Use the Insect Encyclopedia
to Identify Your Bug

Insect identification is crucial in the xeric garden.

There are good bugs (called predators) that prey on insect pests such as aphids, and there are beneficial insects in the form of bees, butterflies, wasps and many others that perform the important role of pollinators.


There are many pest species that destroy our plants.

It is a shame if you accidentally kill off the useful insects in your efforts to control what you think is a pest.

To identify insects it’s important to be really observant.

Some of the differences between beneficial insects and insect pests are minute and it’s easy to make a mistake and hand pick some Monarch butterfly larvae (caterpillars) if you’re not aware of their scary appearance.

Finding out what the different forms of each life cycle look like will help you avoid this.

My golden rule is: when in doubt, leave unknown insects alone.

I’ve been in the unfortunate position of killing what I thought were a horrible pest, only to find later that I was exterminating a whole generation of Swallowtail butterfly larvae!

That was a long time ago, but it taught me that nature sometimes knows best; stand back, identify insects and research them to see if they are useful to the garden in particular, and nature in general, then take action if it’s needed.


The ultimate of all the butterflies in my garden is the Great Spangled Fritillary – and not just for that great name. The lacy edged brown female is totally different, being about one third again as big as the orange and rusty colored males.


This gorgeous brown butterfly visited my garden only one time, and it’s taken a long time to verify its identity.

I’m thrilled to find out after submitting this picture to Bamona, the Butterflies and Moths of North America website that this is actually Speyeria cybele – in this case a female Great Spangled Fritillary butterfly. They also sometimes are listed as their own species, S. leto.

You can see more information about this species in this butterfly sighting record.

The email that I received to notify me of the identification said:

“This is a female; very different in appearance from the male of this species. Many people think that this butterfly is a subspecies of S. cybele; while others think it is best treated as a distinct species; S. leto.”

You can bet that I’ll be checking the leaves of all the native Viola species to see if I can find some caterpillars in the spring. Update: July 2012; I’ve had one of these visit again – the males show up in droves and I’ve only ever seen one female at any one time.

In most cases, I’ve noted that leaving nature alone to deal with pests adds a whole new level of appreciation for the intertwined and convoluted ecosystem.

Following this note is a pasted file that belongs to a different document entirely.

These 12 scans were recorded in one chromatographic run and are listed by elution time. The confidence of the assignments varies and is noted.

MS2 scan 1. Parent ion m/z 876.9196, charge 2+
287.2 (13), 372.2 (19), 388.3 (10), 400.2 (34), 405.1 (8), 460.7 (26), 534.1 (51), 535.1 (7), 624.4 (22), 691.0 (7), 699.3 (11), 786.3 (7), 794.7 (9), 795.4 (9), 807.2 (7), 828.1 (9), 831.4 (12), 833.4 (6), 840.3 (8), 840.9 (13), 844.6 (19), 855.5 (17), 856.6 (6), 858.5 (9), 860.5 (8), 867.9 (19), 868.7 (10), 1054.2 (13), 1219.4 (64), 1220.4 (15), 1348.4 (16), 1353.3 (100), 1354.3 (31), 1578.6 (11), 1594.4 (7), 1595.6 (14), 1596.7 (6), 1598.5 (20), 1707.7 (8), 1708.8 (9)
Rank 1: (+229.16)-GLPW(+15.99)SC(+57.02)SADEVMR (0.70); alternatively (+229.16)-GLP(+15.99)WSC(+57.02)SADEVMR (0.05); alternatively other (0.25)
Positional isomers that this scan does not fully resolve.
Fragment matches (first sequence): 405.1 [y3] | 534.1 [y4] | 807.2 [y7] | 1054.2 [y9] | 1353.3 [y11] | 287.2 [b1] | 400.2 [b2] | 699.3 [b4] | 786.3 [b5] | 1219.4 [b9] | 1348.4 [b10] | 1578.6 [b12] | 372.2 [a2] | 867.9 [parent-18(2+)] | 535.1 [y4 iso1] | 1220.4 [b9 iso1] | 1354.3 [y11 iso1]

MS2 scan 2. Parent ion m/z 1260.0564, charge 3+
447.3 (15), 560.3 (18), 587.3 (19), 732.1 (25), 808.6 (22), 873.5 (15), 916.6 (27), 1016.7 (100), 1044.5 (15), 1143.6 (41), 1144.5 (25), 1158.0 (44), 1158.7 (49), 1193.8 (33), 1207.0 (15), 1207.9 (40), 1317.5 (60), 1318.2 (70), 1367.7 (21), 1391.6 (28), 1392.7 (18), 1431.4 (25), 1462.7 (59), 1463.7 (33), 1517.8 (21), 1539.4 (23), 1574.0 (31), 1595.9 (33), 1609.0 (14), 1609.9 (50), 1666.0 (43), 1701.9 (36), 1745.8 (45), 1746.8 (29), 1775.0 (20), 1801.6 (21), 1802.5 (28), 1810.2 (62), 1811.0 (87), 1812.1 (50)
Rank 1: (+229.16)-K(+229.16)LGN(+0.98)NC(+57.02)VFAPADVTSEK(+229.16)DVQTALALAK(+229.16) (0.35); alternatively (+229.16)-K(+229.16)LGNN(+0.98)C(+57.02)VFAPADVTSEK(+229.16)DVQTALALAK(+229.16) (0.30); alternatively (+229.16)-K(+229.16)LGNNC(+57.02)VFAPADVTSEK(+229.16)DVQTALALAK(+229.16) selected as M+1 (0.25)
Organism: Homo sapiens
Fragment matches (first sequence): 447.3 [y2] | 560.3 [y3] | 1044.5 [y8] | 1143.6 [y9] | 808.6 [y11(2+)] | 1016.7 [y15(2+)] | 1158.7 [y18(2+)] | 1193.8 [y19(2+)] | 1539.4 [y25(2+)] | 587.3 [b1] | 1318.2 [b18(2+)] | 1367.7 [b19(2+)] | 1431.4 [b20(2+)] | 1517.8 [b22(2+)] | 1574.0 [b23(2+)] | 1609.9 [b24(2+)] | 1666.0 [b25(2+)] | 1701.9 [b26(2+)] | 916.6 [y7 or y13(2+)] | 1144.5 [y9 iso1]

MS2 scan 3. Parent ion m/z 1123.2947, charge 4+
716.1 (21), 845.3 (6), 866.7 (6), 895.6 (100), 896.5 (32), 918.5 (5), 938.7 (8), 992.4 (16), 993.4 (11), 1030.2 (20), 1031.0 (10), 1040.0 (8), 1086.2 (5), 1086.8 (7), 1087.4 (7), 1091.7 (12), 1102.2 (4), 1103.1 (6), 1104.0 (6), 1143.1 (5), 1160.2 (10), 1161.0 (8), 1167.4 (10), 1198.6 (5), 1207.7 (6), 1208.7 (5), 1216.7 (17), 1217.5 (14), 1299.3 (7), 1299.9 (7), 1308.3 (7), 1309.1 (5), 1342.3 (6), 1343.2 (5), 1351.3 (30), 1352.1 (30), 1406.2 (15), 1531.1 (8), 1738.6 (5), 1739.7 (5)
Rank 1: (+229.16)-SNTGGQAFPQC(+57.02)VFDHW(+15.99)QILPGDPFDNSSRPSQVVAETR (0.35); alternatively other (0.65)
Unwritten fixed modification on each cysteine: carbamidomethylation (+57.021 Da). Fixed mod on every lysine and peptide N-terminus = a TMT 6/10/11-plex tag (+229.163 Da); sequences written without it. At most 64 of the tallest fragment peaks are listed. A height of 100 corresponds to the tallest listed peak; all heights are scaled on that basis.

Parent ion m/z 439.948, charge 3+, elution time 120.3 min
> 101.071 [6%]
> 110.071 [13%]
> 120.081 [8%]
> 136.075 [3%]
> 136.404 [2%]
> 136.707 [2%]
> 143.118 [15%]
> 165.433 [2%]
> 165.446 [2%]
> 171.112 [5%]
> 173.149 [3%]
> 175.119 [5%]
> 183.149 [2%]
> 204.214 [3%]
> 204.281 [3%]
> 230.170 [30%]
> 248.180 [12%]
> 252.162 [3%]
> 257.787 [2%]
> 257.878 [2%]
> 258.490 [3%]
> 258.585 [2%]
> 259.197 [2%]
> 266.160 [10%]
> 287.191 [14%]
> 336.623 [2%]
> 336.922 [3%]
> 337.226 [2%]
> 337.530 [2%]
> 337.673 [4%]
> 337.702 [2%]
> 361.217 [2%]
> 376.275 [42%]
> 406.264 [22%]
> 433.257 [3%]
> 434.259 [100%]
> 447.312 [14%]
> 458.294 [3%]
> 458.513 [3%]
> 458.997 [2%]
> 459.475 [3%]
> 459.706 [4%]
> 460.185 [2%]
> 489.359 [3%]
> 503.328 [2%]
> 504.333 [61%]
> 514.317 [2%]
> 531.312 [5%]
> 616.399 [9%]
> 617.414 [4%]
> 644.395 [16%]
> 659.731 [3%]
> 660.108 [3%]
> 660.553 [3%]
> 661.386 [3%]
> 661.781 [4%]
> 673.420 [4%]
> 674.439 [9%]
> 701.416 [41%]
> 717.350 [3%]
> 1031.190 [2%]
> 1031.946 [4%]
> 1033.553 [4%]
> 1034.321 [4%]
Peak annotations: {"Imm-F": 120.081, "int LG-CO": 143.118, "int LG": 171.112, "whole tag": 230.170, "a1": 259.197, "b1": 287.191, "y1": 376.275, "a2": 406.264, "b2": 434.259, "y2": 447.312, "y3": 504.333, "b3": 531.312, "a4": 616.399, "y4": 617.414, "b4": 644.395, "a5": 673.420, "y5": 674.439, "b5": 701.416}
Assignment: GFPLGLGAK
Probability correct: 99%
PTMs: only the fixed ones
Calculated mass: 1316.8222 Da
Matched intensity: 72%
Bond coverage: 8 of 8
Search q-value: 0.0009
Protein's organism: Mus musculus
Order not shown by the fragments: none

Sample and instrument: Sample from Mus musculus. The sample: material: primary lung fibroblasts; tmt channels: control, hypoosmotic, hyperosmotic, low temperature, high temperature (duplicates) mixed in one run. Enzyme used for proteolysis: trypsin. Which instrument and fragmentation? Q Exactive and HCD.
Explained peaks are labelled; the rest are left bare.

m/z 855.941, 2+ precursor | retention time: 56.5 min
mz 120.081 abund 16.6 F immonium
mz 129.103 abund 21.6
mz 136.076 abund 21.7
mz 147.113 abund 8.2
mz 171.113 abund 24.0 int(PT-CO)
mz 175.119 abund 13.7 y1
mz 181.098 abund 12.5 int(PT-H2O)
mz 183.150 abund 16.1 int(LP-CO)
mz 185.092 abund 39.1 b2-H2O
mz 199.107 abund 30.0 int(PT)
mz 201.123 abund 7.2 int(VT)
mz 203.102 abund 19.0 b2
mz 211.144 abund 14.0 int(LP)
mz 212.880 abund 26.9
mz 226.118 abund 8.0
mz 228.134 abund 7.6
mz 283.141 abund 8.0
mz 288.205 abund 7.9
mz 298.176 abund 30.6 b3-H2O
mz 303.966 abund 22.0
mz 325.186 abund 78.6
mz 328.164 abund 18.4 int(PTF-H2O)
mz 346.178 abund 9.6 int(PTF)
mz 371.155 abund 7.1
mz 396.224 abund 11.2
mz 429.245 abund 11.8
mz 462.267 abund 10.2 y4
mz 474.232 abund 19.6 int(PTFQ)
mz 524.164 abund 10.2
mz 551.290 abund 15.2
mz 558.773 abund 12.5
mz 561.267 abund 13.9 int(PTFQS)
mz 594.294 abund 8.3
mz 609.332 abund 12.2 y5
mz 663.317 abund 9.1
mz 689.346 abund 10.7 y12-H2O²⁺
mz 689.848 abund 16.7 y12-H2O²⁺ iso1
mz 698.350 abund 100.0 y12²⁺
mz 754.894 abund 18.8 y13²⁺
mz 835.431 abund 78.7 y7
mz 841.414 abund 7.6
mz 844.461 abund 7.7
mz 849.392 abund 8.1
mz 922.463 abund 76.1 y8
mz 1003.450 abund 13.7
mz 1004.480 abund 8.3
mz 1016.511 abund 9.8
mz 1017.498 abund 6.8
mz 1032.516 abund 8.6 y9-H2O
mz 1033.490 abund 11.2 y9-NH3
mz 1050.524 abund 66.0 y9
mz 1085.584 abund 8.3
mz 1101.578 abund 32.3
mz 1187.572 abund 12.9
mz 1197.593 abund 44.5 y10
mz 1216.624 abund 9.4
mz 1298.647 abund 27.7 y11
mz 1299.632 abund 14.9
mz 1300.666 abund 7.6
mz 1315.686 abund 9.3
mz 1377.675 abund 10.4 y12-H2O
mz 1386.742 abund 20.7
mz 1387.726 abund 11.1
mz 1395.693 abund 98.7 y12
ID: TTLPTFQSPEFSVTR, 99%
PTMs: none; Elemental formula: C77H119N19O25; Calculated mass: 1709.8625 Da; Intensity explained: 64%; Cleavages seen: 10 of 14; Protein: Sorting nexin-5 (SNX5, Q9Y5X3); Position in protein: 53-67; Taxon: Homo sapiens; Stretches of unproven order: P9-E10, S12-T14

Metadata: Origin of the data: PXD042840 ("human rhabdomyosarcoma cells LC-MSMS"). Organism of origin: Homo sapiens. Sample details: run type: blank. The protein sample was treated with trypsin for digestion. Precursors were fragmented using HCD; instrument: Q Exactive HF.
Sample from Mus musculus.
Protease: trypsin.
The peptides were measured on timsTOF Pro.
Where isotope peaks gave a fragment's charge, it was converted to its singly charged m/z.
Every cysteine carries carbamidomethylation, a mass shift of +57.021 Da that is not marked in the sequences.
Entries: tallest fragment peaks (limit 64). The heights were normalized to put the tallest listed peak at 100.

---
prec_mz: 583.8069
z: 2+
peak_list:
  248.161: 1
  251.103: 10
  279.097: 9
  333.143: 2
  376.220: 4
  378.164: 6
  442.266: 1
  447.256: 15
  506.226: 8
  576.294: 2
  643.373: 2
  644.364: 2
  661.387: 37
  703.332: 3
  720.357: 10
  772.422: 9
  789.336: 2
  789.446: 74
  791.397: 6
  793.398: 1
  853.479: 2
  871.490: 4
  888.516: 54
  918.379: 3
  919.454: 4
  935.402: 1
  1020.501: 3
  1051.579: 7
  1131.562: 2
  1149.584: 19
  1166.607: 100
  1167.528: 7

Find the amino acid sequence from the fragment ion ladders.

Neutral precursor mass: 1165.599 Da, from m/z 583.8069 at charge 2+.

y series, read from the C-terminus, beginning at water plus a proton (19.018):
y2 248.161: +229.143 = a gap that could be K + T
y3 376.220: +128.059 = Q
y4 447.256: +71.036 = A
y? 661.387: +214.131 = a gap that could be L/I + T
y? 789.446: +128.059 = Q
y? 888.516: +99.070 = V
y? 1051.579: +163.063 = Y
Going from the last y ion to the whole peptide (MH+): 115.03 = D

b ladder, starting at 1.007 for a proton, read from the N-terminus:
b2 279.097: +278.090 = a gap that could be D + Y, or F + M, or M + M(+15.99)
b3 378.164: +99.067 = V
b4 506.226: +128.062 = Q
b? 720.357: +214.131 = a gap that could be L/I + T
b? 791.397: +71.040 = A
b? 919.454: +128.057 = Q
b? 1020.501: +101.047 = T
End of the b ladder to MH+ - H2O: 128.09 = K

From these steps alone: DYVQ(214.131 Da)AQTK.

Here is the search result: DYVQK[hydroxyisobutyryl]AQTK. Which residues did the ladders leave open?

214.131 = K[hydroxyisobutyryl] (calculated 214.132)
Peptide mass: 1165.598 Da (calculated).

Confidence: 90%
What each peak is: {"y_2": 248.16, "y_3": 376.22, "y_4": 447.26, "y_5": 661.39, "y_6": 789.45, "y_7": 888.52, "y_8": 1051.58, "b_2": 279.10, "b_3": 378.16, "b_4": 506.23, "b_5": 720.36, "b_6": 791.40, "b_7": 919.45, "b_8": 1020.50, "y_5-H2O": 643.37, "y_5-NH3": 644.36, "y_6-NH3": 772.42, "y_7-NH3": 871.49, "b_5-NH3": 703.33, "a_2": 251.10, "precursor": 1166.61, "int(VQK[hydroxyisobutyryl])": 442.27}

Some organic gardeners have observed that the only plants that get infested with pest insects are unhealthy in some way and actually attract the pests – inspiring the thought that to protect plants from pests you have to feed them the correct type of plant food – the best of which is compost.

Bug identification starts with noting how many legs the insect has; insects have six legs, if it has more, it’s an arachnid, or spider. See the Spider Identification guide for more on identifying spiders.

Insect monitoring is essential for IPM, or Integrated Pest Management.

This is a system where the pest populations are checked frequently, and action is only taken once the numbers of pests and the damage to a crop reaches a certain level. In IPM, the solution with the least environmental harm is used first, with the correct levels.


Predatory beneficial insects can be released to attempt a very environmentally friendly solution. If that doesn’t work efficiently enough, then other methods are used as needed.

A small amount of damage is acceptable in most crops, and the gardening community accepts that even beneficial insects must eat – so leaving a few aphids to feed ladybugs or syrphid flies promotes a healthy habitat for the rest of the creatures.

To identify your insects check through the Insect Encyclopedia, and if you don’t see it there post some pictures and tell a bit about your bug –

  • what type of plant is it on?
  • Size?
  • Is it winged?
  • What colours?
  • Anything else you can tell me that will help identify your insects.

Insect Encyclopedia

Looking for bug identification? Check to see if your bug is already entered in the Insect Encyclopedia – if not, upload some pictures, and I’ll try and identify your bug.

Is your bug in the Insect Encyclopedia?

Scroll through the entries below…

tiny black flying bug 
These tiny black flying bugs have been flying around the inside of the house. I just noticed these tiny black flying bugs gather around the soil in my …


Mourning Cloak Caterpillar 
The mourning cloak butterfly is one of the first to emerge in the spring; any warmer days trigger the end of their dormancy. These large butterflies …

Million legged crawling bug 
The Bug or insect has many legs on both sides, and crawls across the walls, and ceiling. People call them million legged bugs around here. They are fast …


bugged by these bugs 
white insects lots of them,feeds on trees, want to enter inside the house. if stepped on leaves yellowish liquid. Hi Dilawar, there is no way for me …